When people think of London and taxis most people remember the saying of Black Taxis, in which are the taxi services which can be hailed down from the street. These are deemed to be one of the safest options when travelling through London late at night but sadly it comes with a hefty price tag even though the driver would be using a regulated taximeter. The fare starts at £3 before the taxi has even moved and it can cost up to £10 for an 15 minute journey. There are three tariffs that drivers go by: Tariff 1, Tariff 2 and Tariff 3 - each one correlating to different times during the day, the actual day and whether this day falls on a public holiday. However, this price doesn't go unjustified since you will never see a taxi driver looking at their phone for directions since they have passed their Knowledge of London Exam which means they know the streets of London off by heart. These taxis are also licensed by TFL (Transport for London) as well as the drivers being previously DBS checked so there is no doubt these drivers are legitimate and safe. However, in recent years taxi services such as Uber and Addison Lee have become more popular, especially in London, as they're deemed to be a cheaper alternative. Through downloading an app onto your phone you're able to order a taxi, see the drivers picture and see the number plate of the car - Uber take safety very seriously. If you're in an Uber and feel unsafe then there is a part of the app which can alert the needed authorities to where you are as you have your tracking location on to which can be followed. However, Uber only accepts card payments only rather than cash, this might be more convenient for some but there may be instances where you don't have your bank card on you.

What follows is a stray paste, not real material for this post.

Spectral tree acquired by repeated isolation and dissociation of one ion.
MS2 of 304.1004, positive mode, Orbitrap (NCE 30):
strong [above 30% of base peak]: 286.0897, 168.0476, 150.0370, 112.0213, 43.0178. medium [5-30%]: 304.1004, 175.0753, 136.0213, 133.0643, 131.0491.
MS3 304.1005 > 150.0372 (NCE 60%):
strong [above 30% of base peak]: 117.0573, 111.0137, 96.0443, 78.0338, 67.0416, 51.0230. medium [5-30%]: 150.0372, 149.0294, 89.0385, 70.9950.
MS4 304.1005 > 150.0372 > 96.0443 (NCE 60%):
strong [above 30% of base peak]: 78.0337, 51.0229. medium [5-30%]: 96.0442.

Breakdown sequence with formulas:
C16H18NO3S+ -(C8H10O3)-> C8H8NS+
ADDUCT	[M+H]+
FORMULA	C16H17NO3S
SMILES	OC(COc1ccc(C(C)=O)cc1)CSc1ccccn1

Emirates Air Line now offers passengers a way to travel which is very quick as it only takes 10 minutes each way as well as including scenic views of the O2 and Canary Wharf. There is only two routes available at the moment which goes from the O2/Greenwich Peninsula to the London Royal Docks and vice versa. This mode of transport is helpful if there are events at the ExCel Exhibition Centre and you want to avoid the chaos of the DLR. The standard price for a one way ticket is £3.50 and a return being £7 if you have a Travelcard (not the same as an Oyster card or a Freedom Pass). If you hold neither of these passes then it will cost £4.50 for a one way ticket or £9 for a return ticket. If you hold an Oyster card you're eligible for a 26% discount which makes the price for a one way ticket is £3.50 and a return being £7.